Last night our youngest, Jack Attack, our wild, adventure seeking, big-hearted, giant of a 7 year old came downstairs after bedtime with tears pouring down his cheeks. He flung himself across my lap and sobbed heavily into my chest.
We are on the cusp of moving season you see. An exhilarating, heat-wrenching, make or break you season that comes every 3 years (or sooner) for our family.
On the exhilarating side our family researches new travel destinations, attractions we can visit, what there is to do out and around our new duty station. This has always been the side I have focused on. In the snooty side of my brain I have proudly thought “my kids are so well adjusted, look how they happily jump from place to place”, or “kids feed off their parents energy, I must be doing such a stellar job at showing them how to adapt”. Y’all can roll your eyes at me and shake your head…go on…I know….it was incredibly naïve.
All our previous moves were done while the boys were still young, while their entire bubble of love and laughter and life had been done pretty much within our circle of four.
But this move is different. This move is an animal of its own and it’s teaching me some big things about raising military kids and becoming the momma they need me to be.
While I have always been blessed to have some sort of village of sisters that come with each move ~ one of the greatest blessings a military wife can have ~ this duty station brought a village of brothers for my boys.
Military family is something that I reserved for myself, of course my friends have kids and they play with mine. But in my younger years these wives were solely MY tribe, my web. I call them sisters~our lives forever linked by what our husbands do. Whether current or past I know they love me and in a pinch would rally for a need. I know that I can call one from states away, sometimes even oceans and their voice sounds like home. These beautiful women, collected from all of the country, are little gems that have been tucked into my heart are my lifeline. Like glimmering strands of a web stretched all over this world. They catch me when I fall and help me hold on to what is important. Making this not so normal journey a whole lot sweeter.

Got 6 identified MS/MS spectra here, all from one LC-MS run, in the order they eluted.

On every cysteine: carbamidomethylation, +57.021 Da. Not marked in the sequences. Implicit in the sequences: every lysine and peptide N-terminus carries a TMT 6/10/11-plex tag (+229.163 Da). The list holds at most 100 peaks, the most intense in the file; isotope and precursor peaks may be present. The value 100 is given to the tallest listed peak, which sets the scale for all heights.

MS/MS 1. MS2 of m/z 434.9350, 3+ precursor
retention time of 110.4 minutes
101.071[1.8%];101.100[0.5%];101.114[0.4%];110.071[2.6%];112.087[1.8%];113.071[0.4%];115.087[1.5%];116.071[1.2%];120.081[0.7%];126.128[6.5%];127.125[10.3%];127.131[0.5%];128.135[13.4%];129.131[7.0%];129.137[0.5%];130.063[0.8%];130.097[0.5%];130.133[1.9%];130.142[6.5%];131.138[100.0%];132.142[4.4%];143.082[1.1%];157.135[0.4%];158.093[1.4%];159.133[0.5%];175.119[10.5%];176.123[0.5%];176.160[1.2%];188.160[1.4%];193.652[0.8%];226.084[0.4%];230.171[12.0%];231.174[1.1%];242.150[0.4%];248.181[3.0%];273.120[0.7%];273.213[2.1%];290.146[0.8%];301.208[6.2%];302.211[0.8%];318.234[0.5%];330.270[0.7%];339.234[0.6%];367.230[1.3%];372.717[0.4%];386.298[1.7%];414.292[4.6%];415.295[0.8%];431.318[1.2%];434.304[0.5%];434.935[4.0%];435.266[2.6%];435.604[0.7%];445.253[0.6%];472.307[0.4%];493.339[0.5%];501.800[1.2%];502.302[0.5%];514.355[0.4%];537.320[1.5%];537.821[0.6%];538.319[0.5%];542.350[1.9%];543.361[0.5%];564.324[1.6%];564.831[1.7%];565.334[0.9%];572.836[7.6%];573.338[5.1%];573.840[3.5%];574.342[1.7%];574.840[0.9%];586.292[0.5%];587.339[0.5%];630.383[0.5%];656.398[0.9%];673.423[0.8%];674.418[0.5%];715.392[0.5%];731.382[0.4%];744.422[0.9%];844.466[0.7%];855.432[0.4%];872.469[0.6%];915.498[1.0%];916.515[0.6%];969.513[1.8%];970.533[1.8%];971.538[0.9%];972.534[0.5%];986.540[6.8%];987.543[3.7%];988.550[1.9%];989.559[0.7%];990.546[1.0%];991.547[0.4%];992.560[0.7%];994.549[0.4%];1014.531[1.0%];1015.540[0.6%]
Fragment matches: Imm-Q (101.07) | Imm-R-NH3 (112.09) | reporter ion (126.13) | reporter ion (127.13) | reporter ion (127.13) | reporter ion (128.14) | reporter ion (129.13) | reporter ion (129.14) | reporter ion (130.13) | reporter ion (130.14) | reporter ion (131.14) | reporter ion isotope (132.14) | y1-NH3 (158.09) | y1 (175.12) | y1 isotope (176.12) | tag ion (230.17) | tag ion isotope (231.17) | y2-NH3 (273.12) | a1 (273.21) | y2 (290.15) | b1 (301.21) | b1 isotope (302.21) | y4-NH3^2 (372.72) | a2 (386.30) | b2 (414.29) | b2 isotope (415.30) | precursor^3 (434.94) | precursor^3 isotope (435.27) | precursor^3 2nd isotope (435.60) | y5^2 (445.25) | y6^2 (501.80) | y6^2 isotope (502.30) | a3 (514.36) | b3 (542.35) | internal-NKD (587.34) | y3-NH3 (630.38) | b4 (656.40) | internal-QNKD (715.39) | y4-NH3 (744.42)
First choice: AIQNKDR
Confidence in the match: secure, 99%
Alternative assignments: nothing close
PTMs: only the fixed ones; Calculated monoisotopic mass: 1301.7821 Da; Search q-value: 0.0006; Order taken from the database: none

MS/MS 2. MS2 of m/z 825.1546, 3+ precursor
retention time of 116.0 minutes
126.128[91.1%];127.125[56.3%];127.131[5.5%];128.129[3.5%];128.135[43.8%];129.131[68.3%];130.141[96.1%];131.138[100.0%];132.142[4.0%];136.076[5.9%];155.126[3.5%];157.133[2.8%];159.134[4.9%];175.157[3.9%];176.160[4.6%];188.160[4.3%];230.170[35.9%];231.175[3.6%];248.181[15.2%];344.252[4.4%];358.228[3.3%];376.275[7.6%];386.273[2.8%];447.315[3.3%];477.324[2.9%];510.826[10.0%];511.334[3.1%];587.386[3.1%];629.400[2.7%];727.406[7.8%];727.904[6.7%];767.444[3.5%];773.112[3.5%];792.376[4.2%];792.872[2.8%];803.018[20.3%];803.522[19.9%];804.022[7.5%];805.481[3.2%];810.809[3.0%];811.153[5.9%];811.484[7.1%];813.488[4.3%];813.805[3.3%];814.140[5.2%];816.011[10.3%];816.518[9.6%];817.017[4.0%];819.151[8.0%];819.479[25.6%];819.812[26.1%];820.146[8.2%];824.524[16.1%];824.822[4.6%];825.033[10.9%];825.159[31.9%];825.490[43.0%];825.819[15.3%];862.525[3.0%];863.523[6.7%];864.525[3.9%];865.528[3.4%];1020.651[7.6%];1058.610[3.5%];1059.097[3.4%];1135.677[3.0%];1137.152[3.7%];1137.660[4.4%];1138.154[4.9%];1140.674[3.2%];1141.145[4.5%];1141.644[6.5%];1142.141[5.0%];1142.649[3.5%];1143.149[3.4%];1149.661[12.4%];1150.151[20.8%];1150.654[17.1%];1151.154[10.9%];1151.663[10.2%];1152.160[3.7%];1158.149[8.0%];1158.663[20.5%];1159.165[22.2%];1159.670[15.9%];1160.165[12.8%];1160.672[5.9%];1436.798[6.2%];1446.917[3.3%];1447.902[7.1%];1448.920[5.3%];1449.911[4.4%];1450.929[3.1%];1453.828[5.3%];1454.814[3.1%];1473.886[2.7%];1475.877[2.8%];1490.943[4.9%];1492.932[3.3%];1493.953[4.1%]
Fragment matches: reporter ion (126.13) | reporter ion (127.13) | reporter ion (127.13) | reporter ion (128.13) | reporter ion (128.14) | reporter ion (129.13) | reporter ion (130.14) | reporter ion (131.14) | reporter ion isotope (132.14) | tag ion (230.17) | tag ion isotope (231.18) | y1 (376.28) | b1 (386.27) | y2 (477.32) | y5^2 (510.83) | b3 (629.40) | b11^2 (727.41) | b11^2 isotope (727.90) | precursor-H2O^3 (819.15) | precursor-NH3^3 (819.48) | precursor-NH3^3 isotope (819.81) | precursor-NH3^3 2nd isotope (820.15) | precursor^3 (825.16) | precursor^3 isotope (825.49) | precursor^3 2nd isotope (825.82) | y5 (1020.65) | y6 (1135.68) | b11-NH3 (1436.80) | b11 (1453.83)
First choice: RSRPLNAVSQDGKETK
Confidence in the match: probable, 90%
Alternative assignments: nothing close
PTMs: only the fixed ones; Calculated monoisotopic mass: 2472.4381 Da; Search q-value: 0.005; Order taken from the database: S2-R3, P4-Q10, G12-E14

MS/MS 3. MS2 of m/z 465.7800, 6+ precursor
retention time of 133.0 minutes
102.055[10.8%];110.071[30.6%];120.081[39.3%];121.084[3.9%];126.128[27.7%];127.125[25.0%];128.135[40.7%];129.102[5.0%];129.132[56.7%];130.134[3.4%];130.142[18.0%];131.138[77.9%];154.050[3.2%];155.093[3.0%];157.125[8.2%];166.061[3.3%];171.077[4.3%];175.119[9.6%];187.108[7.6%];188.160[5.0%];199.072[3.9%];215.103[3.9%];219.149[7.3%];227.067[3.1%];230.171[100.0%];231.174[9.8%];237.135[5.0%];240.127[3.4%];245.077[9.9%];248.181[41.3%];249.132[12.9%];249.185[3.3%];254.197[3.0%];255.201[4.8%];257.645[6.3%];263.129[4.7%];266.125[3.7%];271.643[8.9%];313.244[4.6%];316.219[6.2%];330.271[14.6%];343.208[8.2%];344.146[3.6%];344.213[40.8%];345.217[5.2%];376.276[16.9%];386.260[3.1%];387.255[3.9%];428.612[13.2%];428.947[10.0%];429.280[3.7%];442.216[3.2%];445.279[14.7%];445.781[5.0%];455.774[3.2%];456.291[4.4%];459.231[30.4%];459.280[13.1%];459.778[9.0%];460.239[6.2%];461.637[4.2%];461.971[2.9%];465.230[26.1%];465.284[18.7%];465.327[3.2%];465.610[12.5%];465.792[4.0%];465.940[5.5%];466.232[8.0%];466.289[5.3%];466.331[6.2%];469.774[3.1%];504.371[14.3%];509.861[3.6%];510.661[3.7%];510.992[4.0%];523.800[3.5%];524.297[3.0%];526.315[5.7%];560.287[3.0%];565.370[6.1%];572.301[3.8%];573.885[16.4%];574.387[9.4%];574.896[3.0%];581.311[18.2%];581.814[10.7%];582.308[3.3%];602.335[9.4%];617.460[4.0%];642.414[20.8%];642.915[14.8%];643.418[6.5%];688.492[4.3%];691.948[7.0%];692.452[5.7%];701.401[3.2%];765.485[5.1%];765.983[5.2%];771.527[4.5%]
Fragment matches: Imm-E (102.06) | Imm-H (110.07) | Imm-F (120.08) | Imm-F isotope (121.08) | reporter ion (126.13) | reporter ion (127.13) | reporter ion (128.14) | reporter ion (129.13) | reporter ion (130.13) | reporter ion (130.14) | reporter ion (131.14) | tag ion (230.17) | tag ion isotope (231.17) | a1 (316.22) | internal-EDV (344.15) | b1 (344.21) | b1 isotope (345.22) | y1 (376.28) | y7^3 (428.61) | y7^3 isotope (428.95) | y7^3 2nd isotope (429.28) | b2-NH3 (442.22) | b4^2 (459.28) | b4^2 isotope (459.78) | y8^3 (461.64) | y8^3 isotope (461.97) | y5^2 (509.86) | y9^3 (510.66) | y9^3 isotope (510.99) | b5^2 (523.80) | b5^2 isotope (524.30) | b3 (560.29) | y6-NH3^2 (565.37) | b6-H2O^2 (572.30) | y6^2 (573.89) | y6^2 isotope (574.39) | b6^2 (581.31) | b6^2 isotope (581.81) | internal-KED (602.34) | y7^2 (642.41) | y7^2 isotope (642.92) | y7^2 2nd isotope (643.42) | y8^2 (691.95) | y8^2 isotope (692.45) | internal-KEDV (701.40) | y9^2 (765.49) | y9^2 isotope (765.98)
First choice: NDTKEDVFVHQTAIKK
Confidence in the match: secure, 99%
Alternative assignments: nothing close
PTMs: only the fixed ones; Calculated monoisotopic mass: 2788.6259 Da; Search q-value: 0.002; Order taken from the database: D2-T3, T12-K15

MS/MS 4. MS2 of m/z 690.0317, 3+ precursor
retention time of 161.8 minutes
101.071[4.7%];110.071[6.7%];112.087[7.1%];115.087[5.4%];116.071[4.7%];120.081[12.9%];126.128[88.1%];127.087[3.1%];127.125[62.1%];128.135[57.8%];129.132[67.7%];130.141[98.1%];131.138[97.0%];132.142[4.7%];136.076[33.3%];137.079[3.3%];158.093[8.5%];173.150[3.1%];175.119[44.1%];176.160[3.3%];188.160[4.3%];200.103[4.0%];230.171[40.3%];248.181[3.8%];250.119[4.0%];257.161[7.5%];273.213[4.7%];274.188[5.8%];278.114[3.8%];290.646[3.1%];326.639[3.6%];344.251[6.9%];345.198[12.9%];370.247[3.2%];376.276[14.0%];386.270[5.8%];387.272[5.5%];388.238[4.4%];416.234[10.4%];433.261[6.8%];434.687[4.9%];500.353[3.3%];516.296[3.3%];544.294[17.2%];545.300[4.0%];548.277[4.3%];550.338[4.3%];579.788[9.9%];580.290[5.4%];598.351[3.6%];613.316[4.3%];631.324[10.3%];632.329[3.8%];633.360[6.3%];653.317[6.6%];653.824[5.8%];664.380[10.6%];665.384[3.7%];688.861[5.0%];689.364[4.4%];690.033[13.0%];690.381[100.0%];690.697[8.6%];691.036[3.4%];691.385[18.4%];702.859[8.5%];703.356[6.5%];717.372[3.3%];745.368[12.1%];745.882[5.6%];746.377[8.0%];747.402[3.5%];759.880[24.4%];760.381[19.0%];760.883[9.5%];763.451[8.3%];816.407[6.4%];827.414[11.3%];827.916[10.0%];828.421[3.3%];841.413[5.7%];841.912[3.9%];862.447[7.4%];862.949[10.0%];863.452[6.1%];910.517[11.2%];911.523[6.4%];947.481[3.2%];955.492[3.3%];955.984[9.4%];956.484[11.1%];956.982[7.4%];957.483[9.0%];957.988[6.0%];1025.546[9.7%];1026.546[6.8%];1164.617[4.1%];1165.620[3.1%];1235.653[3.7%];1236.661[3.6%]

But as I held my boy and listened to his words I realized that he and his brother have created their own village of people. Their own tribe to help them navigate this world. In the past three years they have grown together like brothers, zigging and zagging between houses, making up wild games of good guys and bad guys. There have been scuffles and tears of course, but as a whole my boys have carved out for themselves their people.
So now I have entered a new phase of parenting a military child. It’s no longer about ramping up the exhilarating side of a move and zooming full speed ahead. Now it’s time to pull out the heart-wrenching seam ripping aspect of this life and allow my children time to examine it, feel it, hold it up to us and ask us to grieve with them.
I’m going to take a break on telling them how much more incredible our next move will be, our next house will be, how epic the adventures will be. That all may be true. But I’m going to press pause on it. I’m going to meet them in their pain, let the weight of these goodbyes nestle deep down.
And then…..I’m going to teach them how to turn these friends into a web, how to tuck them as gems into their heart, and how strength comes from all these tiny threads that weave back and forth across this country and world. Because it’s okay to be sad, to not want to say goodbye; it’s okay that my kids don’t want to move, don’t want to leave their friends. I finally see that it is actually healthy! I am thankful to see that after all the moves they have experienced in their short lives their hearts are still able to make connections, build relationships, seek community.
This band of brothers will become the beginning of their web and I’m thankful it is so sticky.